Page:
What you need to know
Here's what to know about ICBMs, and why a successful test would be such a big deal.
By Rachel Lewis
North Korea claimed Tuesday to have successfully tested an intercontinental ballistic missile (ICBM) for the first time, a development which if true represents a significant advance in the hermit kingdom's missile program.
State media said North Korea was now "a full-fledged nuclear power that has been possessed of the most powerful inter-continental ballistic rocket capable of hitting any part of the world," the BBC reported.
The missile landed in the Sea of Japan, and the Japanese government said that the missile launch was a clear violation of UN resolutions as the projectile landed in their Exclusive Economic Zone, reports the Telegraph. South Korean President Moon Jae-in convened a national security council meeting following the test, and said his military would investigate reports it was an ICBM.
U.S. President Donald Trump tweeted about the test early Tuesday morning. "Does this guy [North Korea leader Kim Jong Un] have anything better to do with his life?" he tweeted. "Hard to believe that South Korea and Japan will put up with this much longer. Perhaps China will put a heavy move on North Korea and end this nonsense once and for all!"
Here's what to know about ICBMs, and why a successful test would be such a big deal:
What is an ICBM?
ICBM stands for Inter Continental Ballistic Missile, a powered and guided projectile able to carry a warhead over 5,600km through air or space. The key thing that distinguishes it from other missiles is the extraordinary reach, which could allow North Korea to attack targets far beyond its immediate borders.
North Korea has had a number of ICBMs under test, according to the U.S.-Korea Institute at Johns Hopkins and the media is widely reporting that the rogue state used a Hwasong-14 in today's exercise. An announcement on North Korea state television said that the projectile flew 933 km after reaching an altitude of 2,802 km, which the Guardian say roughly matches with analysis by South Korea and Japan.
The distance led the U.S. to say that the missile was of intermediate range and did not pose a threat to the mainland, the BBC reported. However, the altitude of the test led arms control specialist Jeffrey Lewis to tweet: "That's it. It's an ICBM. An ICBM that can hit Anchorage [Alaska] not San Francisco, but still."
Why is it a big deal?
Because it means North Korea could potentially hit the United States. David Wright, co-director of the UCS Global Security Program says the missile could have the potential to travel 6,700 km. "That range would not be enough to reach the lower 48 states or the large islands of Hawaii," Wright wrote, "but would allow it to reach all of Alaska."
It is North Korea's fourth ballistic missile test since May, when South Korea's Moon Jae-in became President, but would be its first known test of an ICBM. Bloomberg reports that North Korea first began missile testing in 1976, using material from the Soviet Union, and has slowly developed the range of its missiles ever since.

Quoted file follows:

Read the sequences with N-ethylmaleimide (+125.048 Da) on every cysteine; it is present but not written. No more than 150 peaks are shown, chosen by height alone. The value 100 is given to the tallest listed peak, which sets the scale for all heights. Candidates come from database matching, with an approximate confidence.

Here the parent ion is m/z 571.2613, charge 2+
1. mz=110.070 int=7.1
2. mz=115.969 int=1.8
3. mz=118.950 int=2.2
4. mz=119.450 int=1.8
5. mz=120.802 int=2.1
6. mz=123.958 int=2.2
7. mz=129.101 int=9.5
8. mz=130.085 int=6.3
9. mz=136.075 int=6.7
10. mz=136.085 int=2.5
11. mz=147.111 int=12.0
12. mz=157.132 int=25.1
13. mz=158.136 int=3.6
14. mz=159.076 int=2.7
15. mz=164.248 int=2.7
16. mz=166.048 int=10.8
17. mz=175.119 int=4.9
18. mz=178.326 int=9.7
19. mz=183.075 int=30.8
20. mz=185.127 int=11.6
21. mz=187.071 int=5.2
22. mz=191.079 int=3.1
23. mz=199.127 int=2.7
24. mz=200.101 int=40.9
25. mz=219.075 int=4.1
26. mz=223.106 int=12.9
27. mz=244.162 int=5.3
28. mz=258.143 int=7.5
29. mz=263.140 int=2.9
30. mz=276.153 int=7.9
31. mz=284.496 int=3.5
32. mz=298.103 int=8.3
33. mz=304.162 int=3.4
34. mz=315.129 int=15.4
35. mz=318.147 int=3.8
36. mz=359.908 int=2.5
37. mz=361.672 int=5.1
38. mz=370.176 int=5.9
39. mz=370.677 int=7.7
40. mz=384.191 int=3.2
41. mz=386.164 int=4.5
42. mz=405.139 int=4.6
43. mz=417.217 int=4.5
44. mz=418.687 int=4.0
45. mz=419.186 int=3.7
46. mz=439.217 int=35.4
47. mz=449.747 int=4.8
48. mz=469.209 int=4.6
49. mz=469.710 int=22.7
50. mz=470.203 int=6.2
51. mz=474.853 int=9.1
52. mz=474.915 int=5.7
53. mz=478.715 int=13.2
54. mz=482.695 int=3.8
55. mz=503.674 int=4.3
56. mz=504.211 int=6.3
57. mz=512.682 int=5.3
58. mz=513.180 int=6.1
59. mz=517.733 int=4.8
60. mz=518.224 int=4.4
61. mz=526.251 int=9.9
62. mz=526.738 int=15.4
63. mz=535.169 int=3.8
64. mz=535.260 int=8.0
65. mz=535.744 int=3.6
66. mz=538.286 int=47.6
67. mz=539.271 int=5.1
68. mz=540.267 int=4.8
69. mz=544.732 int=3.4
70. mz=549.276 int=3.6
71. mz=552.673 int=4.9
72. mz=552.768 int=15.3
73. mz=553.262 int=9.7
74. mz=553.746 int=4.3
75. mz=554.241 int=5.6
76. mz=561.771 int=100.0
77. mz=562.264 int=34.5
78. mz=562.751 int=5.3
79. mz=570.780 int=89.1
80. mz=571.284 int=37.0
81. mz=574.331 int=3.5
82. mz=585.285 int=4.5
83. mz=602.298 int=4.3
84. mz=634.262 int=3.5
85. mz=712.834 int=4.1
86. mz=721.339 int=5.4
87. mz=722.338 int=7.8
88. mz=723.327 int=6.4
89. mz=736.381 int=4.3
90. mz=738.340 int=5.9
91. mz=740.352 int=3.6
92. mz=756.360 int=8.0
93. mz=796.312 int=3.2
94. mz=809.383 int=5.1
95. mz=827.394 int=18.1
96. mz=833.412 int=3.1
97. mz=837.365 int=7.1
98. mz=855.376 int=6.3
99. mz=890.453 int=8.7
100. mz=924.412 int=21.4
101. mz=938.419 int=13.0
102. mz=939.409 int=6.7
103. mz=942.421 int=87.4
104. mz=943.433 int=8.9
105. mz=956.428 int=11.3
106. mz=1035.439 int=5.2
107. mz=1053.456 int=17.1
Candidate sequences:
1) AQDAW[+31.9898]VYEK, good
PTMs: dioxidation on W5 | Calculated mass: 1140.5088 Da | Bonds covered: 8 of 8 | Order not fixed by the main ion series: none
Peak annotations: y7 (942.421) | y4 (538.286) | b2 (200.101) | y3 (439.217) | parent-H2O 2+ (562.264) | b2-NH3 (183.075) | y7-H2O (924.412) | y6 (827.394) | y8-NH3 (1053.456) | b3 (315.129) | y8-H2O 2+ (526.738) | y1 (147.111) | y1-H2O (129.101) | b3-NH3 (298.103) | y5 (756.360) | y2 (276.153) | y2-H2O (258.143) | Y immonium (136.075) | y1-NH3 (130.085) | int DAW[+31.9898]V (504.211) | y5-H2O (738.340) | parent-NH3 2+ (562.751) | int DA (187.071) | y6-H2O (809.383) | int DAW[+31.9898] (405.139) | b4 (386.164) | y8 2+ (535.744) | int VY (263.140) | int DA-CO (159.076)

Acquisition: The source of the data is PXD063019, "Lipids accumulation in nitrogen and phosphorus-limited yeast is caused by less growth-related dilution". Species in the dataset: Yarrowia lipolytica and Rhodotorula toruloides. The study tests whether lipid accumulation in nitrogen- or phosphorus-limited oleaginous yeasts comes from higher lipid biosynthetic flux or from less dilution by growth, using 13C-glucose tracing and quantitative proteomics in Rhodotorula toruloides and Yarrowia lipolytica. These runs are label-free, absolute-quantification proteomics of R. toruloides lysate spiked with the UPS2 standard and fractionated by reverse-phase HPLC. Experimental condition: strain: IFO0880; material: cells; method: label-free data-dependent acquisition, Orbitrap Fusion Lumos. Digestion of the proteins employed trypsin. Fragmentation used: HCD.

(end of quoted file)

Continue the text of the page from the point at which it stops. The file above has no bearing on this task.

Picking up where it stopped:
Experts doubt however whether North Korea has the technology to develop a warhead or successfully bring it back into the atmosphere. North Korea first tested nuclear weapons in 2006 and has claimed to have successfully tested a hydrogen bomb in 2016. However, Pentagon spokesman Peter Cook said last year: “The United States has not seen North Korea demonstrate a capability to miniaturize a warhead. We still feel confident that we can deter and respond to a missile threat from North Korea.”
What defenses does the world have?
The Pentagon's Missile Defense Agency has been tasked with developing, testing and fielding systems to defend the U.S. and its allies against ballistic missiles, and boasts ground, sea and space-based sensors to detect missiles and ground and sea-based missiles that can intercept enemy projectiles using direct force or explosions.
In June it worked with the Japanese Ministry of Defense to test one of these missiles, the SM-3 intercepter. However, it failed to intercept its target. Raytheon, the company which produces the SM-3 intercepter, says it uses "sheer force, rather than an explosive warhead, to destroy its target". But a video posted by the Union of Concerned Scientists back in 2000 doubts that this technology will ever be effective because those who launch the missiles can easily develop technologies to confuse the intercepting missile.
Last year, Reuters reported that the U.S. activated a US$800 million missile shield in Romania. U.S. Deputy Defense Secretary Robert Work said at the time that the U.S. will continue to defend NATO "as long as Iran continues to develop and deploy ballistic missiles".
Closer to North Korea, the U.S. has an anti-ballistic missile system in South Korea that can intercept short, medium and intermediate-range missiles known as THAAD. Bruce Bennett of RAND Corporation told The Atlantic that THAAD only has a range of 200 km. "So they can’t even really cover Seoul with that battery, let alone something flying out over the Pacific,” he added.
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TNL Editor: Olivia Yang